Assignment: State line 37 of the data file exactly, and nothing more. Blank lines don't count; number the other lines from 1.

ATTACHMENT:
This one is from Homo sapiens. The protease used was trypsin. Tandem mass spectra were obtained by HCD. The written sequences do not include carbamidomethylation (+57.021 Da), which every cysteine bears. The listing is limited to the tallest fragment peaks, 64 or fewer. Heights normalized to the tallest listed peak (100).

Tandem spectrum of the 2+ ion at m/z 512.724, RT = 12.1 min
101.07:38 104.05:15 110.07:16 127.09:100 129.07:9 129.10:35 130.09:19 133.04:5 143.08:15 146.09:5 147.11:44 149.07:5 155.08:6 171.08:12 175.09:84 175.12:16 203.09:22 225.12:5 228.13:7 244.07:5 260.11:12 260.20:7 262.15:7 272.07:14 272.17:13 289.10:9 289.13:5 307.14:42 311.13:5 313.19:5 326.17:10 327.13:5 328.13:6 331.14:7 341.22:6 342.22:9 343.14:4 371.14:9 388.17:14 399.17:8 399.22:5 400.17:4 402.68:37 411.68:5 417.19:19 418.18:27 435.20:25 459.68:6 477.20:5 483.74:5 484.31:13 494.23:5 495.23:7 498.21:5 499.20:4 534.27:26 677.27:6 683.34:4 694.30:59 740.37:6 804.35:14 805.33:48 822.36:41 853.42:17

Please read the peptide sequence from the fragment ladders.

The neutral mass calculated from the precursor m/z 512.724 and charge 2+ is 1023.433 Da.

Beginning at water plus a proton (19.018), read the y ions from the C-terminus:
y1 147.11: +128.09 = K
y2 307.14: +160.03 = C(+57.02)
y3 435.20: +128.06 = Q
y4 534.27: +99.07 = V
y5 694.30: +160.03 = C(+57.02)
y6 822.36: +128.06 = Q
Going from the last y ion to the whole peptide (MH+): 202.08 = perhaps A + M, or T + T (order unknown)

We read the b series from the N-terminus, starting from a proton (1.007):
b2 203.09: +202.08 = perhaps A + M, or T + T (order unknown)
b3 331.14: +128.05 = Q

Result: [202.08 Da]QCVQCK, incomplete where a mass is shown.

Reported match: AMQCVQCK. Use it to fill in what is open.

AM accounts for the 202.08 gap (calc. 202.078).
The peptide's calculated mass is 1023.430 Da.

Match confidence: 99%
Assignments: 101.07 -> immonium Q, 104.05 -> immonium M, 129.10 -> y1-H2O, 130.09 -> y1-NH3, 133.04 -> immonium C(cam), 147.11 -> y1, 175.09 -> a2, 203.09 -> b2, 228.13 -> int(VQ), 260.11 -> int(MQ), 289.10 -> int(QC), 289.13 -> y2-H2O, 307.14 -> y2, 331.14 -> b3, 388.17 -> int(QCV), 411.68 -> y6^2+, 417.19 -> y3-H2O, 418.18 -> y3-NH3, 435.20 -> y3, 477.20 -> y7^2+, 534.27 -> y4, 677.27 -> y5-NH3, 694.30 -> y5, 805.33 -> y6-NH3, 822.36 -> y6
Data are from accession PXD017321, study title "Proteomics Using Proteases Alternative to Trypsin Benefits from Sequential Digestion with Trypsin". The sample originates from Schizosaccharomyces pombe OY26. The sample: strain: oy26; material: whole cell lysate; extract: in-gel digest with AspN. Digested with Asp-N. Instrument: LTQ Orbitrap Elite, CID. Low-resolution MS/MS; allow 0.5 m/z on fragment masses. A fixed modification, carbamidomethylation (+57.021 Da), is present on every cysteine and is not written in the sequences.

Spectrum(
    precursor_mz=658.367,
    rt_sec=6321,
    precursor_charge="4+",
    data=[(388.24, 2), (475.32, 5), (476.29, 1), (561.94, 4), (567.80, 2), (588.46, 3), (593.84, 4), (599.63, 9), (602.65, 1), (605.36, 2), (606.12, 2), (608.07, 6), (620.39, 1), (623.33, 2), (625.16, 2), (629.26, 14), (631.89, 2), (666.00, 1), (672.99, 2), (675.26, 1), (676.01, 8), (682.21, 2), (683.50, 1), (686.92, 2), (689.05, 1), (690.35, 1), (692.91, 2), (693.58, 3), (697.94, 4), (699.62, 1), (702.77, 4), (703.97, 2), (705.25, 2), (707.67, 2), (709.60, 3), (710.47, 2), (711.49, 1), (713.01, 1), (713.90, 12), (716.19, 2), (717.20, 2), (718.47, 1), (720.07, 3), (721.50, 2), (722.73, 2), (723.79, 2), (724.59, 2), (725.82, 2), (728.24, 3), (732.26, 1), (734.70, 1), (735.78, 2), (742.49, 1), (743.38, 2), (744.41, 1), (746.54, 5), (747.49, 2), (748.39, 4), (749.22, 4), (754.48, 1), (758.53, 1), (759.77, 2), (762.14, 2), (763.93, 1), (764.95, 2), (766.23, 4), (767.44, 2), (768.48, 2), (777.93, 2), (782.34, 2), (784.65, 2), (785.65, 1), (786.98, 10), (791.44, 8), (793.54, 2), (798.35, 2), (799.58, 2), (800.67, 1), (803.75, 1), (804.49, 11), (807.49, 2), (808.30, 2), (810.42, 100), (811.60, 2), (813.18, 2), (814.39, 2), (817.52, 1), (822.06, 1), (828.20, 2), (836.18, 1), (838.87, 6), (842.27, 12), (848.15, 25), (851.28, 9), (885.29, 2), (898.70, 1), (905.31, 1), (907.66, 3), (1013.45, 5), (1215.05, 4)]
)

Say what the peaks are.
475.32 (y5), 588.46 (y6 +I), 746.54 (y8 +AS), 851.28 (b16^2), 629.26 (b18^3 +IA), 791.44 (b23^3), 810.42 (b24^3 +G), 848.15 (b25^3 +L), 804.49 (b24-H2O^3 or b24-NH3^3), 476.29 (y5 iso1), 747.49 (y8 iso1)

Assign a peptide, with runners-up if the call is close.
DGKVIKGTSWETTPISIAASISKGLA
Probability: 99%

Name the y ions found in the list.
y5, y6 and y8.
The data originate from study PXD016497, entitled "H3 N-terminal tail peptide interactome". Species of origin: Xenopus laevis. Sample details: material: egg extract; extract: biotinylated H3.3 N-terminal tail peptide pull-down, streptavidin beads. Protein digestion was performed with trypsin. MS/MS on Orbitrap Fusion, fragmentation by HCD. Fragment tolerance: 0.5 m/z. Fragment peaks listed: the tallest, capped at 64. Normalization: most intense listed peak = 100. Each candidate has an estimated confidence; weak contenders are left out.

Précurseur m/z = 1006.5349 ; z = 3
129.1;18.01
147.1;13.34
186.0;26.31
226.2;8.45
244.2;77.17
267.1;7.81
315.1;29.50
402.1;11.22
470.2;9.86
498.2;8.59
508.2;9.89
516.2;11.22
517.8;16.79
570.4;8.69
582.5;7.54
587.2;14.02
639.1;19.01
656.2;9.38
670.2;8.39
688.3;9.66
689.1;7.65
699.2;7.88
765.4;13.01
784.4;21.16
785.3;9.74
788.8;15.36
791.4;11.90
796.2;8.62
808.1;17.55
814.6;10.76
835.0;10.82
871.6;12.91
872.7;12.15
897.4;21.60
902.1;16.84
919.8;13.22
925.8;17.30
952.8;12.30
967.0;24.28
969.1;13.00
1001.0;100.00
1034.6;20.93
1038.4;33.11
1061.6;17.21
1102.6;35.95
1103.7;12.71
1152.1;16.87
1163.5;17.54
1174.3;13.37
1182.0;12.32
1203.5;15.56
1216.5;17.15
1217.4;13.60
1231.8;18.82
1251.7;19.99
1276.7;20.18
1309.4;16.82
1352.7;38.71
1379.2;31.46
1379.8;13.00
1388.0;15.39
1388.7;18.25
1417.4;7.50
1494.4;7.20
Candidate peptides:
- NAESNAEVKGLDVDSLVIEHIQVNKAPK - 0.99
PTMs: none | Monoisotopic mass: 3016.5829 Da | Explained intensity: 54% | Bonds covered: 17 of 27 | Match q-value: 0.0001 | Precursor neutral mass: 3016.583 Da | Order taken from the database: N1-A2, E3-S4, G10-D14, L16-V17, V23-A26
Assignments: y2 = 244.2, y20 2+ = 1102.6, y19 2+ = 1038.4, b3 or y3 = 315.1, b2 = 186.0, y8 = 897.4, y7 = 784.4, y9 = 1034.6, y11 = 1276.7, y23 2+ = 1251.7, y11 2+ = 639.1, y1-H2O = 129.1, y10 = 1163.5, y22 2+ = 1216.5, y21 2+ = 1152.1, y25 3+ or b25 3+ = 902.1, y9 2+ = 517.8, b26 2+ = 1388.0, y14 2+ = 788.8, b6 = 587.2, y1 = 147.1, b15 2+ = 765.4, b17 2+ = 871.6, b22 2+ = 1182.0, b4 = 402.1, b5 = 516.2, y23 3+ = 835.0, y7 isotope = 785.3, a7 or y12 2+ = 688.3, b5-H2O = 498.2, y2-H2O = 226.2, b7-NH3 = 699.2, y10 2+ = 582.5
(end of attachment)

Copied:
The data originate from study PXD016497, entitled "H3 N-terminal tail peptide interactome". Species of origin: Xenopus laevis. Sample details: material: egg extract; extract: biotinylated H3.3 N-terminal tail peptide pull-down, streptavidin beads. Protein digestion was performed with trypsin. MS/MS on Orbitrap Fusion, fragmentation by HCD. Fragment tolerance: 0.5 m/z. Fragment peaks listed: the tallest, capped at 64. Normalization: most intense listed peak = 100. Each candidate has an estimated confidence; weak contenders are left out.